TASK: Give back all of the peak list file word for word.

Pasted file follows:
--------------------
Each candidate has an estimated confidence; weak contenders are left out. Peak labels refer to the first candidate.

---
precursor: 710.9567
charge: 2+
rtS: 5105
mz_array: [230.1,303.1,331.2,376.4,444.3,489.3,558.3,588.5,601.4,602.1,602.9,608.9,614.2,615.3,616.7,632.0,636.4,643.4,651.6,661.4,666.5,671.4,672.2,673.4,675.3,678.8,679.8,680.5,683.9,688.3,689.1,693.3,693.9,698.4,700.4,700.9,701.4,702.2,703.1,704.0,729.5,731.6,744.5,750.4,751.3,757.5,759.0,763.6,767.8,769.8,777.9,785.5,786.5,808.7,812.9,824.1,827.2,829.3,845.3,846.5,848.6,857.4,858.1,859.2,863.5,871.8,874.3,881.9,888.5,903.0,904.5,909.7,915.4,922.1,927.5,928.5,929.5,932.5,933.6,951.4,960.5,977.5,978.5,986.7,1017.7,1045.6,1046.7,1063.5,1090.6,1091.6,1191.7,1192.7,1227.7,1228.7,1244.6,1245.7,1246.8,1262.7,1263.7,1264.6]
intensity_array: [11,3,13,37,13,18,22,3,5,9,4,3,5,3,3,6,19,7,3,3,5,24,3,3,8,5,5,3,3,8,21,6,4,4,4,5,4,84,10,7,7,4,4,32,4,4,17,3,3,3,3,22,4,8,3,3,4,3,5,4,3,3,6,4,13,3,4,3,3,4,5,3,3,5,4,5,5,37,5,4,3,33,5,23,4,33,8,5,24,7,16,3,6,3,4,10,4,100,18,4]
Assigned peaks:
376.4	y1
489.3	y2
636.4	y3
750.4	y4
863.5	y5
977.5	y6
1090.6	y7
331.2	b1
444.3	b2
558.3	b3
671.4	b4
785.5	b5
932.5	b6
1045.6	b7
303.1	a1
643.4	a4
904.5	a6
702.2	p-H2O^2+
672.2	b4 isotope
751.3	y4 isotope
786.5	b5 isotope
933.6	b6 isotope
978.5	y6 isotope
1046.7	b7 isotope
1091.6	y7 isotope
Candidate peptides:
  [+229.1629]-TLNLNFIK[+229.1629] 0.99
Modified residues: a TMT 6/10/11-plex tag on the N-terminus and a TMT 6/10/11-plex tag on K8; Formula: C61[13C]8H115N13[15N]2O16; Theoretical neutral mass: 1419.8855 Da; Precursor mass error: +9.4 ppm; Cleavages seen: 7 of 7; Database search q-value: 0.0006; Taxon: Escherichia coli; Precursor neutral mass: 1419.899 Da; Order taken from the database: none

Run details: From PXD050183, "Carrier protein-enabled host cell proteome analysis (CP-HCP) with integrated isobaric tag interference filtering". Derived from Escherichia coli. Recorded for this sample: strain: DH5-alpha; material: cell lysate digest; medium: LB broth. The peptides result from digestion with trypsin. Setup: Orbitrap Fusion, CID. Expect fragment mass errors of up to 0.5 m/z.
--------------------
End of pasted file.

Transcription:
Each candidate has an estimated confidence; weak contenders are left out. Peak labels refer to the first candidate.

---
precursor: 710.9567
charge: 2+
rtS: 5105
mz_array: [230.1,303.1,331.2,376.4,444.3,489.3,558.3,588.5,601.4,602.1,602.9,608.9,614.2,615.3,616.7,632.0,636.4,643.4,651.6,661.4,666.5,671.4,672.2,673.4,675.3,678.8,679.8,680.5,683.9,688.3,689.1,693.3,693.9,698.4,700.4,700.9,701.4,702.2,703.1,704.0,729.5,731.6,744.5,750.4,751.3,757.5,759.0,763.6,767.8,769.8,777.9,785.5,786.5,808.7,812.9,824.1,827.2,829.3,845.3,846.5,848.6,857.4,858.1,859.2,863.5,871.8,874.3,881.9,888.5,903.0,904.5,909.7,915.4,922.1,927.5,928.5,929.5,932.5,933.6,951.4,960.5,977.5,978.5,986.7,1017.7,1045.6,1046.7,1063.5,1090.6,1091.6,1191.7,1192.7,1227.7,1228.7,1244.6,1245.7,1246.8,1262.7,1263.7,1264.6]
intensity_array: [11,3,13,37,13,18,22,3,5,9,4,3,5,3,3,6,19,7,3,3,5,24,3,3,8,5,5,3,3,8,21,6,4,4,4,5,4,84,10,7,7,4,4,32,4,4,17,3,3,3,3,22,4,8,3,3,4,3,5,4,3,3,6,4,13,3,4,3,3,4,5,3,3,5,4,5,5,37,5,4,3,33,5,23,4,33,8,5,24,7,16,3,6,3,4,10,4,100,18,4]
Assigned peaks:
376.4	y1
489.3	y2
636.4	y3
750.4	y4
863.5	y5
977.5	y6
1090.6	y7
331.2	b1
444.3	b2
558.3	b3
671.4	b4
785.5	b5
932.5	b6
1045.6	b7
303.1	a1
643.4	a4
904.5	a6
702.2	p-H2O^2+
672.2	b4 isotope
751.3	y4 isotope
786.5	b5 isotope
933.6	b6 isotope
978.5	y6 isotope
1046.7	b7 isotope
1091.6	y7 isotope
Candidate peptides:
  [+229.1629]-TLNLNFIK[+229.1629] 0.99
Modified residues: a TMT 6/10/11-plex tag on the N-terminus and a TMT 6/10/11-plex tag on K8; Formula: C61[13C]8H115N13[15N]2O16; Theoretical neutral mass: 1419.8855 Da; Precursor mass error: +9.4 ppm; Cleavages seen: 7 of 7; Database search q-value: 0.0006; Taxon: Escherichia coli; Precursor neutral mass: 1419.899 Da; Order taken from the database: none

Run details: From PXD050183, "Carrier protein-enabled host cell proteome analysis (CP-HCP) with integrated isobaric tag interference filtering". Derived from Escherichia coli. Recorded for this sample: strain: DH5-alpha; material: cell lysate digest; medium: LB broth. The peptides result from digestion with trypsin. Setup: Orbitrap Fusion, CID. Expect fragment mass errors of up to 0.5 m/z.